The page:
Just the latter - it is the superimposition that creates the waveshapes we see as square, triangle or sawtooth on an oscilloscope. Try it with an analog synthesiser and see what you get when you add sine waves of the right frequencies and amplitudes.

Paul.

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#2223043 - 01/30/14 10:25 AM Re: Simultaneous partials in a string: reality or myth? [Re: DoelKees]
pyropaul Online   content
Full Member

Registered: 11/16/10
Posts: 179
Loc: Montreal
Originally Posted By: DoelKees
Piano-sound vibrations are not periodic.

Kees


So? What is it your harmonic analysis of beat rates is showing, if not the partials that make up the sound? Of course the amplitudes and frequencies may vary in time, but the resultant waveform can still be perfectly described by the appropriate sum of sines at the right frequencies, amplitudes and phases. Everything goes back to the basic physics of simple harmonic motion - motion that cannot be decomposed any further. This may also be the reason that we hear sinewaves as "pure".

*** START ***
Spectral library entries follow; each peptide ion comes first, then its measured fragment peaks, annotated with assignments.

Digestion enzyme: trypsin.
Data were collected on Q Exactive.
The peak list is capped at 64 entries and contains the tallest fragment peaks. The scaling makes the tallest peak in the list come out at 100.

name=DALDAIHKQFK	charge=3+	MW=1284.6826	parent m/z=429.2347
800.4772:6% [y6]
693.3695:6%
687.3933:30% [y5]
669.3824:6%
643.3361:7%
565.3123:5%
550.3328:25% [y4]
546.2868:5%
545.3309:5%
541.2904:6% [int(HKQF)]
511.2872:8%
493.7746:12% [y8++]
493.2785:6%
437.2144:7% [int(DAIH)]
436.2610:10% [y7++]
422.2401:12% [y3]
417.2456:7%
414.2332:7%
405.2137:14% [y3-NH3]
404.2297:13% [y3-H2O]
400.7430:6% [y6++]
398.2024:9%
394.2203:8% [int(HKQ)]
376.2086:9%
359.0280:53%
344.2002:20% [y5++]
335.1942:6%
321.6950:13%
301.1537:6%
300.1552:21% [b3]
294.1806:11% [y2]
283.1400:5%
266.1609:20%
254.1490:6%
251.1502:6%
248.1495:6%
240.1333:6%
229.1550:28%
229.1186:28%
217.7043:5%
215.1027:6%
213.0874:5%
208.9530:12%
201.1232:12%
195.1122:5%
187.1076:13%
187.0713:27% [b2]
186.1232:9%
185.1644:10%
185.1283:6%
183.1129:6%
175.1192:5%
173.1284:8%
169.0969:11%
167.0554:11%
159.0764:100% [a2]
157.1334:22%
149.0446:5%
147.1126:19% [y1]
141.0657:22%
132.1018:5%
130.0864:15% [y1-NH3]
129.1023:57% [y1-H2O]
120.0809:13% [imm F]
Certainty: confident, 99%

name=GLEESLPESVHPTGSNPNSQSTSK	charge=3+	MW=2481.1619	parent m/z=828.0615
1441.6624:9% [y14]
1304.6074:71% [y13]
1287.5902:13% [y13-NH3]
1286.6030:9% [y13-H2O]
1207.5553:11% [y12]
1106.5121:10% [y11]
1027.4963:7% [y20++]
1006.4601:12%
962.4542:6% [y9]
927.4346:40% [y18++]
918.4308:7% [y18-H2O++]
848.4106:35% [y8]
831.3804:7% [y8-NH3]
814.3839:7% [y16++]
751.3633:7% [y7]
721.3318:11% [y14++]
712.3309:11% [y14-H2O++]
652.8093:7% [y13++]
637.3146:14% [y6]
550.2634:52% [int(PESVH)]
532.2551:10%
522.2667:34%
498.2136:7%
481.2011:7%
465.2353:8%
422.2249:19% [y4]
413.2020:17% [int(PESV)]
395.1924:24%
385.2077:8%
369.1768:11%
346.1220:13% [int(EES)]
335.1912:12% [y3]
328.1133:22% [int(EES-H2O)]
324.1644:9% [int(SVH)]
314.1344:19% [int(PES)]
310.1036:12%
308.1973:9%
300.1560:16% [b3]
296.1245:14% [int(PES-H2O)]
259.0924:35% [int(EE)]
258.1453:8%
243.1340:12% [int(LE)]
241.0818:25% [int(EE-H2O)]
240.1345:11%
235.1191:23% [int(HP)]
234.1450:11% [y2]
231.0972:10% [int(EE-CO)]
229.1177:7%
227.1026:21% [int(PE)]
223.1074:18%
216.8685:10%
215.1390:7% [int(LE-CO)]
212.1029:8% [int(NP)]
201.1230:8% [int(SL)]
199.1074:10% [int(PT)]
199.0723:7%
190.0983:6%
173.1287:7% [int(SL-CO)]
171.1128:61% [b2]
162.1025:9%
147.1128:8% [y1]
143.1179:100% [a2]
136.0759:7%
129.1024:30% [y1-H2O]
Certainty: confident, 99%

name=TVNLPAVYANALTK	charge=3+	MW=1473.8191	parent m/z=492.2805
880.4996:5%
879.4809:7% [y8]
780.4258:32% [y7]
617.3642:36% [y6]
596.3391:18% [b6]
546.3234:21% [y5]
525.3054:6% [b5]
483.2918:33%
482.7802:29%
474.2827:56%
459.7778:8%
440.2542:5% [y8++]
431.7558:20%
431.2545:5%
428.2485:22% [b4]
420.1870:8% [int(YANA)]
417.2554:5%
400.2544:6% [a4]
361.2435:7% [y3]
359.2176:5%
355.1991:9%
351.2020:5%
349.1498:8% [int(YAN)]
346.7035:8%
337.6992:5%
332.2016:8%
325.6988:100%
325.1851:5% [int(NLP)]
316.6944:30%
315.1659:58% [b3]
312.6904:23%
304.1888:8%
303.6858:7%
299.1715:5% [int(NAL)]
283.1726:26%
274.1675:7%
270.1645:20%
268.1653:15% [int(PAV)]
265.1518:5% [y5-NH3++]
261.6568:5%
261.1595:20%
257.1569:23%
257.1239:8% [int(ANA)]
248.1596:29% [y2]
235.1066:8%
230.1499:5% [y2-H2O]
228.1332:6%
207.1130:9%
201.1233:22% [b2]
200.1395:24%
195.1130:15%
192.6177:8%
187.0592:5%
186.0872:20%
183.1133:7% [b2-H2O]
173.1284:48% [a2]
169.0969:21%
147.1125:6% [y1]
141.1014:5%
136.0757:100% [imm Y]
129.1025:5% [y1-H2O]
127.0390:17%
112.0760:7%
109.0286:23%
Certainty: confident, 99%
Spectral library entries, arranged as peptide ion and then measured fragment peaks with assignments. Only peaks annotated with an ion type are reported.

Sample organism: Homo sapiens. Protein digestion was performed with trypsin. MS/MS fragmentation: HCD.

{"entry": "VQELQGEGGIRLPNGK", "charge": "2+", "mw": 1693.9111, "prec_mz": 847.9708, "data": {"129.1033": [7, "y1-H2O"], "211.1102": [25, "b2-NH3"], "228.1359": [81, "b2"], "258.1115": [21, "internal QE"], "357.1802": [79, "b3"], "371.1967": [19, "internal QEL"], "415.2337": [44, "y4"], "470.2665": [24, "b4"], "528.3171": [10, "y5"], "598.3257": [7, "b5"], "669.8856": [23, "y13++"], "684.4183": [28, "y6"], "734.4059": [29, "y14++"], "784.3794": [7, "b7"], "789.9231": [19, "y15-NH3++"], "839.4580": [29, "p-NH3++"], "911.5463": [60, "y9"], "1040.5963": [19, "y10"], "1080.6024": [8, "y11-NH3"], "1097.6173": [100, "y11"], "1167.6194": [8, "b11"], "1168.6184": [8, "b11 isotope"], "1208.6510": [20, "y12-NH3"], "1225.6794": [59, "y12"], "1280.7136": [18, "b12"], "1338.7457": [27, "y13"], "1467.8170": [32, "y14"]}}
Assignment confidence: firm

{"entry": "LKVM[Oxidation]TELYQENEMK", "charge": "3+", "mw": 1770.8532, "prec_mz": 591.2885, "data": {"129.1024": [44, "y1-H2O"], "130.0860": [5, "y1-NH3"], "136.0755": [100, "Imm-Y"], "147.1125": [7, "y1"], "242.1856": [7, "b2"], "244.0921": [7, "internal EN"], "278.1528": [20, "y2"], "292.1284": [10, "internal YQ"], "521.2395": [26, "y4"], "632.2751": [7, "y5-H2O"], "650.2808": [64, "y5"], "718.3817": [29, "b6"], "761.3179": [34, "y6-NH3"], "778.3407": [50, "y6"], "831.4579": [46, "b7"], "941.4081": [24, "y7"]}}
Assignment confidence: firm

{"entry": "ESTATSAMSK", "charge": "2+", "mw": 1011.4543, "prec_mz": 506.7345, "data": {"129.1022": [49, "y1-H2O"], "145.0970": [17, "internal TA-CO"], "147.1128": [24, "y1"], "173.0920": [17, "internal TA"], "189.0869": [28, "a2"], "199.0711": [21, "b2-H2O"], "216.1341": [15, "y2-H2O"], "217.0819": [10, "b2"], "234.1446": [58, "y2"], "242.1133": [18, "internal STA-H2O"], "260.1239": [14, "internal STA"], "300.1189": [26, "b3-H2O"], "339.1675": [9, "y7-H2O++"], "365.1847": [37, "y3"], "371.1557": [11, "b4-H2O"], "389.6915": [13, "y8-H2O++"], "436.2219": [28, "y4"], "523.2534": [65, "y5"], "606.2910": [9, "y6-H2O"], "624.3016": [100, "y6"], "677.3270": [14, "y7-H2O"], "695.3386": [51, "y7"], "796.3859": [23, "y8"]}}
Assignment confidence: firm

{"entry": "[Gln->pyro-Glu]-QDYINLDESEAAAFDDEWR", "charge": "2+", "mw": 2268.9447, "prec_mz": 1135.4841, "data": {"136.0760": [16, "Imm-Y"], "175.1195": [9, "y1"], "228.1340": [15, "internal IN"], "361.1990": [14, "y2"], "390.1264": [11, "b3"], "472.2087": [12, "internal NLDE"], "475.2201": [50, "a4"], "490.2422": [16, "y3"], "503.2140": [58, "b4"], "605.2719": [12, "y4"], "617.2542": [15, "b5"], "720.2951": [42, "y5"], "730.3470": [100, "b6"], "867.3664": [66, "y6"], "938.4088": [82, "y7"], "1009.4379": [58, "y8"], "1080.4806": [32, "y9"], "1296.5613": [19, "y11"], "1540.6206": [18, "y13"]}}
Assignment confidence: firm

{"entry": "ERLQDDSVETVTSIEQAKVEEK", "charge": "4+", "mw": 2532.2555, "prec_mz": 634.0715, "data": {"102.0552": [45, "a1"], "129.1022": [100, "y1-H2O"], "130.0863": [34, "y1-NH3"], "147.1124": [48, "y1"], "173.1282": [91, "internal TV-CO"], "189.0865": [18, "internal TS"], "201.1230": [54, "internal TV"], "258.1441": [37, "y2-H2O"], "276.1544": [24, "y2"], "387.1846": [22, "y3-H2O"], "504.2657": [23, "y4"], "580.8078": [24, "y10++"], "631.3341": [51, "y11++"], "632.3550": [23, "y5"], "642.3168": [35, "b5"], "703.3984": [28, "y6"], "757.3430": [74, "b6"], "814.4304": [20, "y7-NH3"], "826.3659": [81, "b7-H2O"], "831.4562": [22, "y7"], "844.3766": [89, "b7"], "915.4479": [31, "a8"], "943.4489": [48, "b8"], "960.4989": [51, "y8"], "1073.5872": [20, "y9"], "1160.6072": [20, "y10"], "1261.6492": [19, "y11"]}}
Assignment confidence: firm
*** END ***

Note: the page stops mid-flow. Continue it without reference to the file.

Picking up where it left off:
Paul.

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#2223049 - 01/30/14 10:35 AM Re: Simultaneous partials in a string: reality or myth? [Re: DoelKees]
pyropaul Online   content
Full Member

Registered: 11/16/10
Posts: 179
Loc: Montreal
Originally Posted By: DoelKees
Piano-sound vibrations are not periodic.

Kees


How about bells? You even have a nice java applet that generates the sound of bells.

Kees Bell Generator

The write up even states: "The bell has 50 modal frequencies"

So if a bell can be composed of 50 frequencies, why do you think a piano note cannot be similarly composed?

Paul.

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#2223052 - 01/30/14 10:39 AM Re: Simultaneous partials in a string: reality or myth? [Re: Mark R.]
Mark R. Offline
1000 Post Club Member

Registered: 07/31/09
Posts: 1961
Loc: Pretoria, South Africa
Jeff,

I don't think BDB's comment was a re-phrasing of the (in)famous philosophical question, "does the act of observation make it any more or less real". Read my opening post again. BDB was questioning the very presence of actual partials in a vibrating string, and the fact that a strobe makes them visible, he called a statistical artefact.